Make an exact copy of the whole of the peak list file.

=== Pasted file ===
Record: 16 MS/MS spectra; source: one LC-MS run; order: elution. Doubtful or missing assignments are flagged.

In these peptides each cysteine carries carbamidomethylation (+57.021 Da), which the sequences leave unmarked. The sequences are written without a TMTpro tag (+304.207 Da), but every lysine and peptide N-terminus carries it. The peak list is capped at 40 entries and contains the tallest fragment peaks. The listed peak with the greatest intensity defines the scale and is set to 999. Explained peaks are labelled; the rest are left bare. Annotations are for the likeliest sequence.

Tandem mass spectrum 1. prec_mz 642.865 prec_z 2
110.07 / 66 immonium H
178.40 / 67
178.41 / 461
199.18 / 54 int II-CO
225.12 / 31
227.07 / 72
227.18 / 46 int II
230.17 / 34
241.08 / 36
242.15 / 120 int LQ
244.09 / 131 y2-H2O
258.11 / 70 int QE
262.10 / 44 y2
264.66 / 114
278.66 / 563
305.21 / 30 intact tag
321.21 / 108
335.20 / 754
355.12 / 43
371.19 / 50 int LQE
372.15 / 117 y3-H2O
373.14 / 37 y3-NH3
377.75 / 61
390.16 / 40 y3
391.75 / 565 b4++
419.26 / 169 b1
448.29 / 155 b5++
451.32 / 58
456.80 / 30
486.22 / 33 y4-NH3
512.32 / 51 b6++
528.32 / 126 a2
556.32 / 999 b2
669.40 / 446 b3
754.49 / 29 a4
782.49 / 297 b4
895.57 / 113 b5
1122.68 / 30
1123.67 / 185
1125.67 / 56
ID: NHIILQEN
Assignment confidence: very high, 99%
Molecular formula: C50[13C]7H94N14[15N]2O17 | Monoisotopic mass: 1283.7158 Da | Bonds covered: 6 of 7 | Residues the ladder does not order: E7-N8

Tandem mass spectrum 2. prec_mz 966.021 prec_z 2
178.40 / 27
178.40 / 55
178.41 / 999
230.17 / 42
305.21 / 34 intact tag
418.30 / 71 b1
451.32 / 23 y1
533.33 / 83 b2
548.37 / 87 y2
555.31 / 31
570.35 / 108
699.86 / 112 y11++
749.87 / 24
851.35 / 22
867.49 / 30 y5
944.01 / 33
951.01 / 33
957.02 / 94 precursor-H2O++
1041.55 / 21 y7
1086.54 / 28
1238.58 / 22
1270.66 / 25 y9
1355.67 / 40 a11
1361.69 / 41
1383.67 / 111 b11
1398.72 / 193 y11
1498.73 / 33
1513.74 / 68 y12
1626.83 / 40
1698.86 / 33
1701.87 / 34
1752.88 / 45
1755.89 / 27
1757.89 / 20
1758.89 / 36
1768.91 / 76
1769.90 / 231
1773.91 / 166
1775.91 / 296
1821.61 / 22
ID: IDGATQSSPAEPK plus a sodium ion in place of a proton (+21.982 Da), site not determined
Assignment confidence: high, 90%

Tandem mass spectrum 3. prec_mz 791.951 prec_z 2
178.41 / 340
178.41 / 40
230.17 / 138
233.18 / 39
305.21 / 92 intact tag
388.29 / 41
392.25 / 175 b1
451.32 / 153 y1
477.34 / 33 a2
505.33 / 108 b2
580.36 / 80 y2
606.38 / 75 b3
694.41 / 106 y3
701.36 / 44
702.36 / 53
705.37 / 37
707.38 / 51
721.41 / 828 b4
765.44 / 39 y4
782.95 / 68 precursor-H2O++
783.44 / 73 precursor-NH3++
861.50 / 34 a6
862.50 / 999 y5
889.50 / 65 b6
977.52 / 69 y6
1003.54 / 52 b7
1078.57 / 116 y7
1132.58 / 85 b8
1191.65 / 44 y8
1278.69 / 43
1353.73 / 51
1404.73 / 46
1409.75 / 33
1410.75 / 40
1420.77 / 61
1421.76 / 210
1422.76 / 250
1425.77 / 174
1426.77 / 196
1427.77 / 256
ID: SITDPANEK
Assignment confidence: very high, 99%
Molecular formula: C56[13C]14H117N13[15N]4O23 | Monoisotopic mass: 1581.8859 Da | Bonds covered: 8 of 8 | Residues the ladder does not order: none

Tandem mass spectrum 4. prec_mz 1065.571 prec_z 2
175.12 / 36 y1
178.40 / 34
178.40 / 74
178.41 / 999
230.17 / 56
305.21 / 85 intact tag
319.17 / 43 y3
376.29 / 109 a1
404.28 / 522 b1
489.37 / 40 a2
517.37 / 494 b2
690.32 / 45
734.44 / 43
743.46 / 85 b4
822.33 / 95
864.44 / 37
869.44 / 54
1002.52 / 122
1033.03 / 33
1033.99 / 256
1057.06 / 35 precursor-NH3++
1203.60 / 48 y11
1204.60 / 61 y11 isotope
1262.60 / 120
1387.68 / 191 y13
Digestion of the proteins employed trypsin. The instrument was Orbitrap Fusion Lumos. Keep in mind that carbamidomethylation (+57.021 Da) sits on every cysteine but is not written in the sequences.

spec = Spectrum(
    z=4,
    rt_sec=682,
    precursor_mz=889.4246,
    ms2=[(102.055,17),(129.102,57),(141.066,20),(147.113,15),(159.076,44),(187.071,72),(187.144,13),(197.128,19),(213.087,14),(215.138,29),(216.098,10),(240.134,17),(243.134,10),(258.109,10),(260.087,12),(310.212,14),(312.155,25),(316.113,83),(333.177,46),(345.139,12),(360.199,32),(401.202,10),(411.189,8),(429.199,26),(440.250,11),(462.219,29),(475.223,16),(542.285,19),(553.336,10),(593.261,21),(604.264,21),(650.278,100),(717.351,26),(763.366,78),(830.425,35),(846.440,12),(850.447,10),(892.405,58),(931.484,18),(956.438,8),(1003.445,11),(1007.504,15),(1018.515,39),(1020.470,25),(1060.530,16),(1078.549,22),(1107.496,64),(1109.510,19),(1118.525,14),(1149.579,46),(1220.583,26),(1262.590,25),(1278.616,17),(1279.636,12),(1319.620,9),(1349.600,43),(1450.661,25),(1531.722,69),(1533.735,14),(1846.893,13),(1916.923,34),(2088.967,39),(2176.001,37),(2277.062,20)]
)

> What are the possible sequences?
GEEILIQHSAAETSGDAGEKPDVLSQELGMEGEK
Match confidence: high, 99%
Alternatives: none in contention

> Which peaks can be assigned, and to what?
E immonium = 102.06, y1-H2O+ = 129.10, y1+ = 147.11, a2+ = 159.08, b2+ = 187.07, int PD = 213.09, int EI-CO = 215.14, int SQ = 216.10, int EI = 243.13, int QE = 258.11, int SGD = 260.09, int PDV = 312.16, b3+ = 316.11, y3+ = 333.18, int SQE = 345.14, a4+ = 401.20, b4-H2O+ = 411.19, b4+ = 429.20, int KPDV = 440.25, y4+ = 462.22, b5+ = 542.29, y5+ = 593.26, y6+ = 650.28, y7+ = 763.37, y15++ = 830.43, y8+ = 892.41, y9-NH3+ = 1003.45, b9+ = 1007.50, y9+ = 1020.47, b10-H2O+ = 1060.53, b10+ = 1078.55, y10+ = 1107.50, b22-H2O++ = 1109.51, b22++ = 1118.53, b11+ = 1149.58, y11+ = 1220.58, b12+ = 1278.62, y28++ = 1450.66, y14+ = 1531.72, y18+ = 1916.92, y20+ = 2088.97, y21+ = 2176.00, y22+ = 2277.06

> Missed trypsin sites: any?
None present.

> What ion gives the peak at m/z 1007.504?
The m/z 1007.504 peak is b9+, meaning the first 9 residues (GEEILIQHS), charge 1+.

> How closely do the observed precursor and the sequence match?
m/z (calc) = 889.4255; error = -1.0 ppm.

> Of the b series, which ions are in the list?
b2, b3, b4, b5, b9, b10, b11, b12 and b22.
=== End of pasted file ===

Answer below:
Record: 16 MS/MS spectra; source: one LC-MS run; order: elution. Doubtful or missing assignments are flagged.

In these peptides each cysteine carries carbamidomethylation (+57.021 Da), which the sequences leave unmarked. The sequences are written without a TMTpro tag (+304.207 Da), but every lysine and peptide N-terminus carries it. The peak list is capped at 40 entries and contains the tallest fragment peaks. The listed peak with the greatest intensity defines the scale and is set to 999. Explained peaks are labelled; the rest are left bare. Annotations are for the likeliest sequence.

Tandem mass spectrum 1. prec_mz 642.865 prec_z 2
110.07 / 66 immonium H
178.40 / 67
178.41 / 461
199.18 / 54 int II-CO
225.12 / 31
227.07 / 72
227.18 / 46 int II
230.17 / 34
241.08 / 36
242.15 / 120 int LQ
244.09 / 131 y2-H2O
258.11 / 70 int QE
262.10 / 44 y2
264.66 / 114
278.66 / 563
305.21 / 30 intact tag
321.21 / 108
335.20 / 754
355.12 / 43
371.19 / 50 int LQE
372.15 / 117 y3-H2O
373.14 / 37 y3-NH3
377.75 / 61
390.16 / 40 y3
391.75 / 565 b4++
419.26 / 169 b1
448.29 / 155 b5++
451.32 / 58
456.80 / 30
486.22 / 33 y4-NH3
512.32 / 51 b6++
528.32 / 126 a2
556.32 / 999 b2
669.40 / 446 b3
754.49 / 29 a4
782.49 / 297 b4
895.57 / 113 b5
1122.68 / 30
1123.67 / 185
1125.67 / 56
ID: NHIILQEN
Assignment confidence: very high, 99%
Molecular formula: C50[13C]7H94N14[15N]2O17 | Monoisotopic mass: 1283.7158 Da | Bonds covered: 6 of 7 | Residues the ladder does not order: E7-N8

Tandem mass spectrum 2. prec_mz 966.021 prec_z 2
178.40 / 27
178.40 / 55
178.41 / 999
230.17 / 42
305.21 / 34 intact tag
418.30 / 71 b1
451.32 / 23 y1
533.33 / 83 b2
548.37 / 87 y2
555.31 / 31
570.35 / 108
699.86 / 112 y11++
749.87 / 24
851.35 / 22
867.49 / 30 y5
944.01 / 33
951.01 / 33
957.02 / 94 precursor-H2O++
1041.55 / 21 y7
1086.54 / 28
1238.58 / 22
1270.66 / 25 y9
1355.67 / 40 a11
1361.69 / 41
1383.67 / 111 b11
1398.72 / 193 y11
1498.73 / 33
1513.74 / 68 y12
1626.83 / 40
1698.86 / 33
1701.87 / 34
1752.88 / 45
1755.89 / 27
1757.89 / 20
1758.89 / 36
1768.91 / 76
1769.90 / 231
1773.91 / 166
1775.91 / 296
1821.61 / 22
ID: IDGATQSSPAEPK plus a sodium ion in place of a proton (+21.982 Da), site not determined
Assignment confidence: high, 90%

Tandem mass spectrum 3. prec_mz 791.951 prec_z 2
178.41 / 340
178.41 / 40
230.17 / 138
233.18 / 39
305.21 / 92 intact tag
388.29 / 41
392.25 / 175 b1
451.32 / 153 y1
477.34 / 33 a2
505.33 / 108 b2
580.36 / 80 y2
606.38 / 75 b3
694.41 / 106 y3
701.36 / 44
702.36 / 53
705.37 / 37
707.38 / 51
721.41 / 828 b4
765.44 / 39 y4
782.95 / 68 precursor-H2O++
783.44 / 73 precursor-NH3++
861.50 / 34 a6
862.50 / 999 y5
889.50 / 65 b6
977.52 / 69 y6
1003.54 / 52 b7
1078.57 / 116 y7
1132.58 / 85 b8
1191.65 / 44 y8
1278.69 / 43
1353.73 / 51
1404.73 / 46
1409.75 / 33
1410.75 / 40
1420.77 / 61
1421.76 / 210
1422.76 / 250
1425.77 / 174
1426.77 / 196
1427.77 / 256
ID: SITDPANEK
Assignment confidence: very high, 99%
Molecular formula: C56[13C]14H117N13[15N]4O23 | Monoisotopic mass: 1581.8859 Da | Bonds covered: 8 of 8 | Residues the ladder does not order: none

Tandem mass spectrum 4. prec_mz 1065.571 prec_z 2
175.12 / 36 y1
178.40 / 34
178.40 / 74
178.41 / 999
230.17 / 56
305.21 / 85 intact tag
319.17 / 43 y3
376.29 / 109 a1
404.28 / 522 b1
489.37 / 40 a2
517.37 / 494 b2
690.32 / 45
734.44 / 43
743.46 / 85 b4
822.33 / 95
864.44 / 37
869.44 / 54
1002.52 / 122
1033.03 / 33
1033.99 / 256
1057.06 / 35 precursor-NH3++
1203.60 / 48 y11
1204.60 / 61 y11 isotope
1262.60 / 120
1387.68 / 191 y13
Digestion of the proteins employed trypsin. The instrument was Orbitrap Fusion Lumos. Keep in mind that carbamidomethylation (+57.021 Da) sits on every cysteine but is not written in the sequences.

spec = Spectrum(
    z=4,
    rt_sec=682,
    precursor_mz=889.4246,
    ms2=[(102.055,17),(129.102,57),(141.066,20),(147.113,15),(159.076,44),(187.071,72),(187.144,13),(197.128,19),(213.087,14),(215.138,29),(216.098,10),(240.134,17),(243.134,10),(258.109,10),(260.087,12),(310.212,14),(312.155,25),(316.113,83),(333.177,46),(345.139,12),(360.199,32),(401.202,10),(411.189,8),(429.199,26),(440.250,11),(462.219,29),(475.223,16),(542.285,19),(553.336,10),(593.261,21),(604.264,21),(650.278,100),(717.351,26),(763.366,78),(830.425,35),(846.440,12),(850.447,10),(892.405,58),(931.484,18),(956.438,8),(1003.445,11),(1007.504,15),(1018.515,39),(1020.470,25),(1060.530,16),(1078.549,22),(1107.496,64),(1109.510,19),(1118.525,14),(1149.579,46),(1220.583,26),(1262.590,25),(1278.616,17),(1279.636,12),(1319.620,9),(1349.600,43),(1450.661,25),(1531.722,69),(1533.735,14),(1846.893,13),(1916.923,34),(2088.967,39),(2176.001,37),(2277.062,20)]
)

> What are the possible sequences?
GEEILIQHSAAETSGDAGEKPDVLSQELGMEGEK
Match confidence: high, 99%
Alternatives: none in contention

> Which peaks can be assigned, and to what?
E immonium = 102.06, y1-H2O+ = 129.10, y1+ = 147.11, a2+ = 159.08, b2+ = 187.07, int PD = 213.09, int EI-CO = 215.14, int SQ = 216.10, int EI = 243.13, int QE = 258.11, int SGD = 260.09, int PDV = 312.16, b3+ = 316.11, y3+ = 333.18, int SQE = 345.14, a4+ = 401.20, b4-H2O+ = 411.19, b4+ = 429.20, int KPDV = 440.25, y4+ = 462.22, b5+ = 542.29, y5+ = 593.26, y6+ = 650.28, y7+ = 763.37, y15++ = 830.43, y8+ = 892.41, y9-NH3+ = 1003.45, b9+ = 1007.50, y9+ = 1020.47, b10-H2O+ = 1060.53, b10+ = 1078.55, y10+ = 1107.50, b22-H2O++ = 1109.51, b22++ = 1118.53, b11+ = 1149.58, y11+ = 1220.58, b12+ = 1278.62, y28++ = 1450.66, y14+ = 1531.72, y18+ = 1916.92, y20+ = 2088.97, y21+ = 2176.00, y22+ = 2277.06

> Missed trypsin sites: any?
None present.

> What ion gives the peak at m/z 1007.504?
The m/z 1007.504 peak is b9+, meaning the first 9 residues (GEEILIQHS), charge 1+.

> How closely do the observed precursor and the sequence match?
m/z (calc) = 889.4255; error = -1.0 ppm.

> Of the b series, which ions are in the list?
b2, b3, b4, b5, b9, b10, b11, b12 and b22.